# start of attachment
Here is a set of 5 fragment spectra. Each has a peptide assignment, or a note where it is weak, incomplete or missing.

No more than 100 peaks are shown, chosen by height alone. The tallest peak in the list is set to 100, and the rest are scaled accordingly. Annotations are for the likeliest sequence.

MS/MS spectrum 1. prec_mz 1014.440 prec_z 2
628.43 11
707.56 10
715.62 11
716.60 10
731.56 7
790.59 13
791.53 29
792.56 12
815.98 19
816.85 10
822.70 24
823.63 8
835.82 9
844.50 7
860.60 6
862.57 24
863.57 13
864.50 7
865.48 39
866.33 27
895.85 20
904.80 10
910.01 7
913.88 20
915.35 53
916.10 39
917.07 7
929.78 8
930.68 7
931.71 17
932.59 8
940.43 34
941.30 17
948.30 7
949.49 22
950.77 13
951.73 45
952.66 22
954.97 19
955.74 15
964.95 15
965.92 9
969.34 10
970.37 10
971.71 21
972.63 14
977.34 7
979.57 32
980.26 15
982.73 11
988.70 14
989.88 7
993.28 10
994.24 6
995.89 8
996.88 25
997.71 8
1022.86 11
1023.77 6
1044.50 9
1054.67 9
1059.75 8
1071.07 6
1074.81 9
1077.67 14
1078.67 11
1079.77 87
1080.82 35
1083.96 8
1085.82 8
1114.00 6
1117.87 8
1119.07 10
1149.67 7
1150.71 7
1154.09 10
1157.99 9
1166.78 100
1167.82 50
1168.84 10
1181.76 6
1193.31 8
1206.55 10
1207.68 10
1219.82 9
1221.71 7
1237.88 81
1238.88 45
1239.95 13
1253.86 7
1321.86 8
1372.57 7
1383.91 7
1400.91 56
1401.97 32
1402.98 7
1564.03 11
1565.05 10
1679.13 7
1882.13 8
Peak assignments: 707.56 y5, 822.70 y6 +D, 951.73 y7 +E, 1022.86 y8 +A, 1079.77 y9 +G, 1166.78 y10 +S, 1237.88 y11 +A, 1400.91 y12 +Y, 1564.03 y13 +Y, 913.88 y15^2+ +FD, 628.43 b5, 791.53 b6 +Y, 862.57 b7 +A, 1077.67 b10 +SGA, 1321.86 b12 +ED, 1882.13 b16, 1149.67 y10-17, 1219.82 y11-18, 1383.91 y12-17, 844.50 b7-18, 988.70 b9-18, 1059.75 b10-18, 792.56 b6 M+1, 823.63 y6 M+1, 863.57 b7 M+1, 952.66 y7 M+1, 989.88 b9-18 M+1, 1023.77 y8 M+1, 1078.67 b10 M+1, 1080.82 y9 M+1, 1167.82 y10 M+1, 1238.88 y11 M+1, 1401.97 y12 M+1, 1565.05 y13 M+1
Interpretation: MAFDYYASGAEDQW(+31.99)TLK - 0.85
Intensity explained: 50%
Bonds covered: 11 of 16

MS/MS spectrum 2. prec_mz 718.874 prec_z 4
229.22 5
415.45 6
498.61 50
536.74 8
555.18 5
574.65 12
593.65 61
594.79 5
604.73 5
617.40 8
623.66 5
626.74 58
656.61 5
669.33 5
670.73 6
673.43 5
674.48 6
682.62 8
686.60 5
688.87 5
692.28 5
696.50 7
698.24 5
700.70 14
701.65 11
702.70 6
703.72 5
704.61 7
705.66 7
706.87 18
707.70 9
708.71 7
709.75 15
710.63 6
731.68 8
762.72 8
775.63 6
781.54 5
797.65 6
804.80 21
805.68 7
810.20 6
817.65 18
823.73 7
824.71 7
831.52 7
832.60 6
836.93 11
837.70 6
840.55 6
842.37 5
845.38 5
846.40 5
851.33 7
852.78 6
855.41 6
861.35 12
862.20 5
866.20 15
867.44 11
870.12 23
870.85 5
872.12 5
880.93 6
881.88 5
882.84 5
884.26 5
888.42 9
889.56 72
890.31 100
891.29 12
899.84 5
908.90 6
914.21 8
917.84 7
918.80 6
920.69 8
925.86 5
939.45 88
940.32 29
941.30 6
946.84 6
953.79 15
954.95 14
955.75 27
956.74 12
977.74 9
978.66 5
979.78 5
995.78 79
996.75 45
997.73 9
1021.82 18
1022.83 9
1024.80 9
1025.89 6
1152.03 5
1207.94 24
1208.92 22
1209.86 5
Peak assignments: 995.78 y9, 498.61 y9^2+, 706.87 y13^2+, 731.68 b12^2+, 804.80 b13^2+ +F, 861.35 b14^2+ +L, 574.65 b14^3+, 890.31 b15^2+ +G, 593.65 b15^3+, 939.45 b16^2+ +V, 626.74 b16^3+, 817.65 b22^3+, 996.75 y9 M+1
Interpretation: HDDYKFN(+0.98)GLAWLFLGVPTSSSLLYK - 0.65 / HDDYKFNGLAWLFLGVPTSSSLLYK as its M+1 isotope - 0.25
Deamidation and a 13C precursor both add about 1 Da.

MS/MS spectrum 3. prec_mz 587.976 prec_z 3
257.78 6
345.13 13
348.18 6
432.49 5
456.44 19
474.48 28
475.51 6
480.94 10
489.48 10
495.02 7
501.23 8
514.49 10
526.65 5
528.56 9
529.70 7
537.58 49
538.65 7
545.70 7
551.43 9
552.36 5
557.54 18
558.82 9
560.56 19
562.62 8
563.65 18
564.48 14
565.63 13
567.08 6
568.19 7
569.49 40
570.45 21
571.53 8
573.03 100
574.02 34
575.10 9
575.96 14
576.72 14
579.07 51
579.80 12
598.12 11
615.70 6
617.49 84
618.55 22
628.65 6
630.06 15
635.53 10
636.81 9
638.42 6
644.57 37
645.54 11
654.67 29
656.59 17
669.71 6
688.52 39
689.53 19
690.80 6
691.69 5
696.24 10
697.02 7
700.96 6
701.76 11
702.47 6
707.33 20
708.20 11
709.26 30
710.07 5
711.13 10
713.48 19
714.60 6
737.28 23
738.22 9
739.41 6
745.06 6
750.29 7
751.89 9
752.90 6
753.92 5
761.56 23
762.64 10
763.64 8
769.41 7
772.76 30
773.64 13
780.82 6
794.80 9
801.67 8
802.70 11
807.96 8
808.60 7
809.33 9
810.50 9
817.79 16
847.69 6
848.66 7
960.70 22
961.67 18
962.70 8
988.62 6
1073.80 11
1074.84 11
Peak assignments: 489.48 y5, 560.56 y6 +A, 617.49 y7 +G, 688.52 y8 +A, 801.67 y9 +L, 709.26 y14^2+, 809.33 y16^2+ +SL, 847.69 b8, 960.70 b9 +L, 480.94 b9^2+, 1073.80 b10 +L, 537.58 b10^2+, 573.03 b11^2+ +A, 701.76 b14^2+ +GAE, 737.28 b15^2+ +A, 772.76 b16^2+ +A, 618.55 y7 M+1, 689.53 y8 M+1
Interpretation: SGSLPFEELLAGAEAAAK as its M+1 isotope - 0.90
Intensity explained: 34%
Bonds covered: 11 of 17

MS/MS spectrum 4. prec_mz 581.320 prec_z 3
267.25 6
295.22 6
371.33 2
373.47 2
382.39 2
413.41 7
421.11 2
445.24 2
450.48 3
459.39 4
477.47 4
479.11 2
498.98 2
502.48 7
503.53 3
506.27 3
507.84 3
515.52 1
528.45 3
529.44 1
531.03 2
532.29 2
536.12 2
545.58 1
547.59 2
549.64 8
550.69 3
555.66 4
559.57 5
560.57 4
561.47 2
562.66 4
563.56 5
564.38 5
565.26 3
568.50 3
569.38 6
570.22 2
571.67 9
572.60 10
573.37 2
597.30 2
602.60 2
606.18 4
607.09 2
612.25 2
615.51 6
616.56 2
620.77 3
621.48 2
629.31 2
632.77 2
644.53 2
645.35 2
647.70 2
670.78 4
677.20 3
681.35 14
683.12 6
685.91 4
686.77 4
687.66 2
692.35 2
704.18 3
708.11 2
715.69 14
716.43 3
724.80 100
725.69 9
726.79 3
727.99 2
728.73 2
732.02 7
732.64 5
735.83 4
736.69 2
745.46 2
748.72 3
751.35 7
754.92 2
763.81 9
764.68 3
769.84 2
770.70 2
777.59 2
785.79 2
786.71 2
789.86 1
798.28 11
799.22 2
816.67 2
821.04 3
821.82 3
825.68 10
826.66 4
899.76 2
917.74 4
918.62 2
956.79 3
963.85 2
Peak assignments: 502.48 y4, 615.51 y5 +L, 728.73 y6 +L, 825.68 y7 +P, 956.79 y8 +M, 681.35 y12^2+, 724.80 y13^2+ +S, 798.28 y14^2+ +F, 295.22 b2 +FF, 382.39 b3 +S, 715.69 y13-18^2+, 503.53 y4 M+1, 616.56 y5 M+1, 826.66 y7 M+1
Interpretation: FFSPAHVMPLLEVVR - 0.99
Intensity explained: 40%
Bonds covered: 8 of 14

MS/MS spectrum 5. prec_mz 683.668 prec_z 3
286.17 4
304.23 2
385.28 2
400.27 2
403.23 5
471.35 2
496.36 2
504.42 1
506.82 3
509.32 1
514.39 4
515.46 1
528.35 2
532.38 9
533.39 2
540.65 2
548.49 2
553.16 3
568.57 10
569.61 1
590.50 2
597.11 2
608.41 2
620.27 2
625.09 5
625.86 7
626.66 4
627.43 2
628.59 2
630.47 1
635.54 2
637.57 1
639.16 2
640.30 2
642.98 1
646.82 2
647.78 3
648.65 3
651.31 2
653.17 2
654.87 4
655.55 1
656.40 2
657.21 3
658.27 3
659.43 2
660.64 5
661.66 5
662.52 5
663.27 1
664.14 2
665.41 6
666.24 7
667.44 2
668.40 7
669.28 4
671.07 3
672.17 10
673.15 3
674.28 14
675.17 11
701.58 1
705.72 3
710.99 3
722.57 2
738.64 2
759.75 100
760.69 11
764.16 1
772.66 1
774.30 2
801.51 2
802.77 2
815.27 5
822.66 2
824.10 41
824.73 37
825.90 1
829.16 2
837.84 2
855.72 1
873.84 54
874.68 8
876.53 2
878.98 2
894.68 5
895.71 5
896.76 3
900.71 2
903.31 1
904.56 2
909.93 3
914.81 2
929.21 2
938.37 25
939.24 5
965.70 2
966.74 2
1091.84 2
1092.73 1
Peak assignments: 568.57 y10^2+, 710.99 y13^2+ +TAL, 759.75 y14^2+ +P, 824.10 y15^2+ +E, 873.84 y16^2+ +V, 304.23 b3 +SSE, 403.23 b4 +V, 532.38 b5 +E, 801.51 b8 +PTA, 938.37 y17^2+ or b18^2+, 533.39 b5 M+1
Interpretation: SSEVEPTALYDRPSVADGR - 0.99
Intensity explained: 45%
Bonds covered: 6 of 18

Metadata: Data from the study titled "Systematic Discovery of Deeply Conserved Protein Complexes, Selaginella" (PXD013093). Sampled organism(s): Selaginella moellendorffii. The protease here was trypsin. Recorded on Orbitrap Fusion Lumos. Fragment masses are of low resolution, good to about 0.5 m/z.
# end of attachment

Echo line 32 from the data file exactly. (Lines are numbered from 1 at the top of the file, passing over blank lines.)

930.68 7